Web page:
C. JOANS: We were safe.
S. JOANS: But we're not now. But we need to come together and continue to show our love and support, like we are doing now. And, you know, we can't let this happen again. This shouldn't happen again. It shouldn't have happened to begin with.
WATSON: Based on what you've heard from your government, from police officials, do you believe that they can protect this community in the future?
C. JOANS: Yes.
S. JOANS: Yes.
C. JOANS: I don't doubt that. I don't doubt that. It saddens me that people criticize the rapidness of the response and I think that's unfair, because we were never expecting this to happen. We were talking to two police officers this evening. We were at Deans Edge --
WATSON: That's close to the Al Noor mosque where there were the most victims?
S. JOANS: That is correct.
C. JOANS: Yes. And they've banded together. They're both from Wellington and they've come down here to support their comrades in Christchurch. But I think the police force have done a phenomenal job at getting this under control so quickly. And they did do it very quickly.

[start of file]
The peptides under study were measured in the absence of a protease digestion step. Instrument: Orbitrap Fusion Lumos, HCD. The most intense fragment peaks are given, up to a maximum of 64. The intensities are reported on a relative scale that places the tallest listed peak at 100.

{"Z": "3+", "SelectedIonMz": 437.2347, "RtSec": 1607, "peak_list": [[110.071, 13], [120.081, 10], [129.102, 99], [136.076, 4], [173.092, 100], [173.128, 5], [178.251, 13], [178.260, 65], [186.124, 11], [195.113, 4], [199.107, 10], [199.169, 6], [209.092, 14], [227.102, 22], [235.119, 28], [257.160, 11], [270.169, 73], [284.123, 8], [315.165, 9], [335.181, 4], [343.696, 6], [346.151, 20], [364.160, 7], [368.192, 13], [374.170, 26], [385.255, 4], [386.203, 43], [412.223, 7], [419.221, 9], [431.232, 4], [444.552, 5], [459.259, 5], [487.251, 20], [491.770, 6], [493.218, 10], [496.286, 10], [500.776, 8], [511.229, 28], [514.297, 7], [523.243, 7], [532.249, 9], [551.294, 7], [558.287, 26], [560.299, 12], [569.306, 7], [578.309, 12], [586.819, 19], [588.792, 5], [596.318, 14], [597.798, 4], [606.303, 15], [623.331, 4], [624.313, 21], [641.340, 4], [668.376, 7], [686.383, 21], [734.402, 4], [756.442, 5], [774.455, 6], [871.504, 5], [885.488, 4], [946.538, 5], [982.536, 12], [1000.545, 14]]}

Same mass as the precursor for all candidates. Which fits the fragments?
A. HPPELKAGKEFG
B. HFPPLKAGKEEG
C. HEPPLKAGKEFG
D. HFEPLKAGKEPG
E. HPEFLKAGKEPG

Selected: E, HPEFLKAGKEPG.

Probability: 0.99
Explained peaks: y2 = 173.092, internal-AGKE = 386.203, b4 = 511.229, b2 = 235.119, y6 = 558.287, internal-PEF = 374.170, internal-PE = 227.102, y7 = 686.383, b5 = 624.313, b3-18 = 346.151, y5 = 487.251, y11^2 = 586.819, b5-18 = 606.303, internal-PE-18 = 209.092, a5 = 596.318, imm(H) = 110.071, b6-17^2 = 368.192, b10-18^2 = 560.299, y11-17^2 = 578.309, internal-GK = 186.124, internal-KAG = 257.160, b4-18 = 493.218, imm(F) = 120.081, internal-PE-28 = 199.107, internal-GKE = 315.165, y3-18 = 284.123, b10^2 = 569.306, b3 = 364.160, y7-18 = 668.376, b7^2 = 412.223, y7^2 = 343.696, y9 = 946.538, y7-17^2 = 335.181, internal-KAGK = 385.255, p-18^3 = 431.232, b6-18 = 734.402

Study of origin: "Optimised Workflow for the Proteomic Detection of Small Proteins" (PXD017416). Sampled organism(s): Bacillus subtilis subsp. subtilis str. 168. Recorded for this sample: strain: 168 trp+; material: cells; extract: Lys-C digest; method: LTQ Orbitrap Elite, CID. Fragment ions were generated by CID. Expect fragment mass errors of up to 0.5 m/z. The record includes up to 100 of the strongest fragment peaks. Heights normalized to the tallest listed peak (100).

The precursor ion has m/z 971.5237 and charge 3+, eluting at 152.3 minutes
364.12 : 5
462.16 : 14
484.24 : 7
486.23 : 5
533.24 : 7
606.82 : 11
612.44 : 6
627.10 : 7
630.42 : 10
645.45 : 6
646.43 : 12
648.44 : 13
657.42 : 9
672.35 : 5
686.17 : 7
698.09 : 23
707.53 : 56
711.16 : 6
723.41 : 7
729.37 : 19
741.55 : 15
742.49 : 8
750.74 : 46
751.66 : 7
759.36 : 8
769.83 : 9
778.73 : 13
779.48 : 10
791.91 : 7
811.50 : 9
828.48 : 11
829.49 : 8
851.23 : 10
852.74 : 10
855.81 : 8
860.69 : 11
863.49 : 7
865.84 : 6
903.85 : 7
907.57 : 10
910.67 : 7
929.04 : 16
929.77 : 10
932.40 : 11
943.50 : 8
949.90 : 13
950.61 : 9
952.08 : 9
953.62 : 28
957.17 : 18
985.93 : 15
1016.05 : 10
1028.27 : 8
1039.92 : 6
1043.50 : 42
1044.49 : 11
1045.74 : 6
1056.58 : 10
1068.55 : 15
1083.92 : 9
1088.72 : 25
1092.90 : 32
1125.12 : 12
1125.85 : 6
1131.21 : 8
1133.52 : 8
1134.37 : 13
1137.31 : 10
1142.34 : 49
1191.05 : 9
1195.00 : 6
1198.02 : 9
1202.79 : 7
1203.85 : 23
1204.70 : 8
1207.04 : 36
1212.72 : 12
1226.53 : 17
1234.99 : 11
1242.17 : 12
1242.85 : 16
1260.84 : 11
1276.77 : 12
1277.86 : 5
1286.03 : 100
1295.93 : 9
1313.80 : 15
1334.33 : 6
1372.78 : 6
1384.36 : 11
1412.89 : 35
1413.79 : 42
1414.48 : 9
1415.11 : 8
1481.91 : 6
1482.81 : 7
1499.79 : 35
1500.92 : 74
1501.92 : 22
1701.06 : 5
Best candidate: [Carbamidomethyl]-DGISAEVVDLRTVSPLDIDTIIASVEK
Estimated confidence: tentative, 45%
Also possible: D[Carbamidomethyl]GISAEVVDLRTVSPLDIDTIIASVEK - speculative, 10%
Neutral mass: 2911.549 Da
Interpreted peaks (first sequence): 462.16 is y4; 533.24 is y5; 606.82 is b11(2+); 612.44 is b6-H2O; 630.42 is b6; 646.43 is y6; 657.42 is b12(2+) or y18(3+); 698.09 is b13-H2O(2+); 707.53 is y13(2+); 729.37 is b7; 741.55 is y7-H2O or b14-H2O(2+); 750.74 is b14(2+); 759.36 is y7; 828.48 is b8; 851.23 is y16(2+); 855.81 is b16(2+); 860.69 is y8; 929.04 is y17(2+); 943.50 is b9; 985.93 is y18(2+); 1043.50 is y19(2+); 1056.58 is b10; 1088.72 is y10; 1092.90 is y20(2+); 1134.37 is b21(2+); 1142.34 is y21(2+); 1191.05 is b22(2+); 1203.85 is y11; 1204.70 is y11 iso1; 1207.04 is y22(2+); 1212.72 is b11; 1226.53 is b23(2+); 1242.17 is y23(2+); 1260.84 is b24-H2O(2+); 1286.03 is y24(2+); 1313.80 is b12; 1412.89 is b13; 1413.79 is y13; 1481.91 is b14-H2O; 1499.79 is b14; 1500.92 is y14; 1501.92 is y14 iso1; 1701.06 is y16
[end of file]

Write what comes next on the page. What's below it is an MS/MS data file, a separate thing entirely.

WATSON: Your prime minister has called for swift change to your country's gun laws.
C. JOANS: Yes.
WATSON: Is that something that you support?
C. JOANS: Absolutely.
WATSON: Would you like to see it changed?
C. JOANS: Well and truly, definitely. I just think the accessibility of guns -- I mean, we did have very tight gun laws anyway. And as a member of the public, I don't know how he did what he did.
But -- and I can't comment on it because I don't know. I'd be speculating. But it just -- it does need to be tightened laws around guns and accessibility to them because they were with him. And this is proof of what they do when put in the wrong hands, really, yes.
WATSON: One of the other subjects that has come up in the wake of this act of terror is whether or not there is a growing threat of white supremacist terrorism, either in New Zealand or around the world.
What do you think of that?
Is that something you've ever had to think about before?
S. JOANS: No.
C. JOANS: No.
S. JOANS: It's not even -- I couldn't really comment on . You don't think of it. It's not something I think I've ever had to discuss until all of two days ago. It's not a sentence that I've ever had to form, to put into words, to try to comprehend, you know, that term, let alone have to now think about it going into the future.
So it's -- it's mindboggling to have to think that that's hopefully not going to become our normal. And we're going to have to, you know, worry about this, you know, in the coming days, weeks, months. So -- yes. It's a scary thought.